Freehand: the software that wouldn't die
In the March 2009 issue of CR, Michael Johnson wrote of a strange phenomenon: the diehard fans of an obsolete piece of software who refuse to bow to the inevitable and switch to more modern alternatives. His story, which has just topped 200 comments, has become a kind of self-help group for FreeHand adherents. A place to reminisce, to mourn the seemingly imminent loss of an old friend. But, thanks to legal action in the US, FreeHand may have a future
I Would Save Freehand print by TDR for ifyoucould.co.uk
Johnson's original piece was prompted by the discovery that, like him, many designers were clinging on to their ancient copies of FreeHand, despite the fact that the software was no longer supported and was becoming increasingly more difficult to use thanks to its incompatibility with newer applications and operating systems.
Originally launched by Aldus in 1988, FreeHand became a favourite among many designers and illustrators thanks to its ease of use and functionality. Adobe acquired Aldus in 1994 but, citing concerns that Adobe might monopolise the vector graphic software business, the US Federal Trade Commission required Adobe to get rid of FreeHand and not to acquire it again for 10 years. Once the 10-year period ended, Adobe acquired Macromedia (FreeHand's then owner) and, although it continues to sell FreeHand MX, a version dating from that period, promptly discontinued support for the software.
However, that didn't stop a dwindling ban of FreeHand diehards – including Spin, who used FreeHand on its Logo book (above), Jonathan Barnbrook and DixonBaxi – who continued to use the package, relying on workarounds and multiple re-starts to keep it running on modern machines. And, as the response to Johnson's piece made clear, they are far from alone.
"I thought I was completely alone. I'm so happy. (Sniff!)" typed Frank, holding back the tears as he discovered the post.
"I have eighteen years of archived projects in Freehand, and as a brand identity designer, I'm going grey(er) at the prospect of not being able to continue using my beloved Freehand" said James Goodchap.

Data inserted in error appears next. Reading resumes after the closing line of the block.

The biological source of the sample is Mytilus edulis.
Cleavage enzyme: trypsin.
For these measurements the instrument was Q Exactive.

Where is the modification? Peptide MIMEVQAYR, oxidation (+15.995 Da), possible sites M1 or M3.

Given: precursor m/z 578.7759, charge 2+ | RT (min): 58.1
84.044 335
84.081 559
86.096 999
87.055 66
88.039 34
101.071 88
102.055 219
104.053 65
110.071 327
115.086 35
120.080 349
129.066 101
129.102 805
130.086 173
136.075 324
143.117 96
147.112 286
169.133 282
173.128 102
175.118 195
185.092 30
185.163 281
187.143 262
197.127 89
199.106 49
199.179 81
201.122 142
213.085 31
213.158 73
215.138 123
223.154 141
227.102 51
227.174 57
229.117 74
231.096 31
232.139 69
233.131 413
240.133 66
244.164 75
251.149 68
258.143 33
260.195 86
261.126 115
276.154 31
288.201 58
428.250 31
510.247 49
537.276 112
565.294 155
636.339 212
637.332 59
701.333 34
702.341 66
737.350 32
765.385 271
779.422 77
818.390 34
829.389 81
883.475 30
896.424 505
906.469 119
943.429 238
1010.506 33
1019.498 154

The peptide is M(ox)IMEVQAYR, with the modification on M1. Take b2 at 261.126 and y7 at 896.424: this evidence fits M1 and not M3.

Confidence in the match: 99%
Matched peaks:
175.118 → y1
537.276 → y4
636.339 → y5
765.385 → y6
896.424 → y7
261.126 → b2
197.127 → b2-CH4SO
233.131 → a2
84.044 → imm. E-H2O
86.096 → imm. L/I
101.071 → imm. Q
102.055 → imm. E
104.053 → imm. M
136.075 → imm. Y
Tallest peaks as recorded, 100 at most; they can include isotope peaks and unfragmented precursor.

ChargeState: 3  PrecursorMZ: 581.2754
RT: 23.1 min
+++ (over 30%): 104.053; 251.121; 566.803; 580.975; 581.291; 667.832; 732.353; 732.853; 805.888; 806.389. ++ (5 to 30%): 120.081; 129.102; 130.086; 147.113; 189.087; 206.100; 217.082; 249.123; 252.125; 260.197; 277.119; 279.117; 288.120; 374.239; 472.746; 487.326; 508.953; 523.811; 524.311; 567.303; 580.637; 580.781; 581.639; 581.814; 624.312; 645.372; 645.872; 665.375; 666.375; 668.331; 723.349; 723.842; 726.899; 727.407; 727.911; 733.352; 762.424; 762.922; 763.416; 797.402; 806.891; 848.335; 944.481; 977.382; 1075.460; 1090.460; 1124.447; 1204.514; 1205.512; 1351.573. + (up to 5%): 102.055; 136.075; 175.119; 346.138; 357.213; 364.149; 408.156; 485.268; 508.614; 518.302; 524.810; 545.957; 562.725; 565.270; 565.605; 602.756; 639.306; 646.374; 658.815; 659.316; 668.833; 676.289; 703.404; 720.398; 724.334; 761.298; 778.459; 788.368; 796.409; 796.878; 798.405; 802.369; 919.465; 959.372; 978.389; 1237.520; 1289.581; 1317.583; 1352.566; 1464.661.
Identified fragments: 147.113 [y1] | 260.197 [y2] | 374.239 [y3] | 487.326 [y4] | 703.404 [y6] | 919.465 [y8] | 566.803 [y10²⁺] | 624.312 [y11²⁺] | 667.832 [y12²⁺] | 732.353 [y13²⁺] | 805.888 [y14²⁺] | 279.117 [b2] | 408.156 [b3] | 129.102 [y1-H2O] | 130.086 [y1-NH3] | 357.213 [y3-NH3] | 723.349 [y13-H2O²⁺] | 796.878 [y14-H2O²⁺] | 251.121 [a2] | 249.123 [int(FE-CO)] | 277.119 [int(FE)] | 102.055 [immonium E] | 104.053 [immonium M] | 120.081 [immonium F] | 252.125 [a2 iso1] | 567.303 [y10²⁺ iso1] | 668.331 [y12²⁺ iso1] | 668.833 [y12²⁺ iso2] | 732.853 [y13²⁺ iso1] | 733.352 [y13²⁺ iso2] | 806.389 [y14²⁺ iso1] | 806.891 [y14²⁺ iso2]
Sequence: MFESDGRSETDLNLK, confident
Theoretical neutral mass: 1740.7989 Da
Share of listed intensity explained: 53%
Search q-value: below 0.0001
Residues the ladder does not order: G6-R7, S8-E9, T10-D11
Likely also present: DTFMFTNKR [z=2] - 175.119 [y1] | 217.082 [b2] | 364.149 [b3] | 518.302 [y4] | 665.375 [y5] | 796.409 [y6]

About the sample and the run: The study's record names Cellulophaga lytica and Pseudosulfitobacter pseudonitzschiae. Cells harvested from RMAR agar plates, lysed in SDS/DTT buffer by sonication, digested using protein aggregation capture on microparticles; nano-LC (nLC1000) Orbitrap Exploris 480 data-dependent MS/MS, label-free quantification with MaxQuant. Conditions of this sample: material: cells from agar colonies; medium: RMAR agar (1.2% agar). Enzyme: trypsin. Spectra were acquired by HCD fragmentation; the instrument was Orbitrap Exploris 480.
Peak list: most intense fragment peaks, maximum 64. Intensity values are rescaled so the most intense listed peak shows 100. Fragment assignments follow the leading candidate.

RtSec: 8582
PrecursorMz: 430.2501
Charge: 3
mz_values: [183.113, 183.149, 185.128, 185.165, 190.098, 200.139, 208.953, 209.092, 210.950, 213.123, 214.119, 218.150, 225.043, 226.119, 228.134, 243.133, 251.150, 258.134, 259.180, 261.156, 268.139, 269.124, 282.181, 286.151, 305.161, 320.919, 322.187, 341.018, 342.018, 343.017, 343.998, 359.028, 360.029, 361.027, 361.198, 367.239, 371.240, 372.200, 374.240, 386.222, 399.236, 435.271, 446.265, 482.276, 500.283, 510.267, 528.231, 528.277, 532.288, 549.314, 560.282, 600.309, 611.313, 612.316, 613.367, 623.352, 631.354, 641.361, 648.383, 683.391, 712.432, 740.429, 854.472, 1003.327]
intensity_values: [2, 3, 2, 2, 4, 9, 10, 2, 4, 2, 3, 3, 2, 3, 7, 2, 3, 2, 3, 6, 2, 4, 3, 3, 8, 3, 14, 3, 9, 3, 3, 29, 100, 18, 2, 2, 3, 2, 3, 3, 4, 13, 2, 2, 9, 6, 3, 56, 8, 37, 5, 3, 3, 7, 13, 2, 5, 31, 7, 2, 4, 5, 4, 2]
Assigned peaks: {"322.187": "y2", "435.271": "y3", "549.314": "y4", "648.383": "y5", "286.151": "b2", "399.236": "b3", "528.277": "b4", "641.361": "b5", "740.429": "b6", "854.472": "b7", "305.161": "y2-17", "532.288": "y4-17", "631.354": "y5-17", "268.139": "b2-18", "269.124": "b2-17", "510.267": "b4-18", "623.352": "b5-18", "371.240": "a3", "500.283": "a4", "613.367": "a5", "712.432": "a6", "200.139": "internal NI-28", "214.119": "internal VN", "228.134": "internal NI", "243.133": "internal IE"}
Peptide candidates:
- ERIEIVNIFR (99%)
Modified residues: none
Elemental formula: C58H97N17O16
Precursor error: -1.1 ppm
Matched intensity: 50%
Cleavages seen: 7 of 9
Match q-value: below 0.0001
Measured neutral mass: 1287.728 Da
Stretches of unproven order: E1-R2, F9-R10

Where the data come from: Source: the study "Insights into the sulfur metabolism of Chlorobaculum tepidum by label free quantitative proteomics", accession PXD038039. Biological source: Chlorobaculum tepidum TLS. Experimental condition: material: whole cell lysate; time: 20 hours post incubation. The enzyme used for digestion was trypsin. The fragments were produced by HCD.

"Resist, resist, resist" cried Rich.
These are just a few of the 200 comments from all over the world that the post has attracted. The initial rush may have fallen away but still a steady stream comes to confess that yes "My name is x and I use FreeHand".
But all is not lost. A US group calling themselves FreeFreeHand is fighting for the future of the software. It aims to pressure Adobe into either updating the programme itself or releasing the code and licensing to the OpenSource community, so that it may be developed by others.
Last year, along with four independent designers, FreeFreeHand launched a class action antitrust lawsuit against Adobe in California. ”Adobe has engaged in unlawful, willful acquisition and maintenance of monopoly power in the market for professional vector graphic illustration software,” the complaint alleged. “Since acquiring FreeHand, Adobe has significantly raised the price of Illustrator while, at the same time, effectively removing FreeHand from the market by failing to update the program.”
Adobe, for its part, denies any wrongdoing and has been contesting the allegations in the suit. "Even an alleged monopolist is entitled to raise its prices and make its own product decisions," its lawyers argued in a motion to dismiss the action. Adobe has further argued that "all companies have the right to unilaterally discontinue product lines" and that it cannot be forced to develop and support multiple product lines within its own portfolio.
At the end of March, Adobe and the plaintiffs went through a legal process known as mediation which is an attempt to resolve the issue without going to court. Hopefully, compromise can be reached. If not, the case is due to come to court on April 1, 2013.
So FreeHand lovers, don't give up hope just yet.
Read Michael Johnson's original story here.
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My first job out of uni (about 20 months ago) was at a studio who still used both freehand and Quark. Quark was relatively simple to pick up and did its job ok (albeit not half as good as indesign) but freehand was a nightmare.
Having had an education based around the adobe creative suite, it just seemed so limiting and redundant. It seems so dated I'm not sure why anyone would opt to still use it. It's like using letraset to lay out a poster.
MCP will be delighted!
Despite Adobe owning both programs, Freehand still does many things well that Illustrator struggles with - pasting objects inside other objects, running type around the top and bottom of a circle or even having a preview of a line you are drawing with the pen tool in real-time (rather than having to click a point to see where the line will be drawn) are three areas where Freehand is STILL after all these years better than Illustrator.
You have to remember "back in the day" Illustrator would only let you work in outline mode whilst Freehand let you work direct in preview mode which is one reason Freehand gained many loyal users. To this day I would say that Illustrator has a massive feature set, but amazingly it is frustrating and unintuitive to use. Sad really as having seen Photoshop improve time after time over the years, Illustrator has increased feature bloat, but not improved on usability.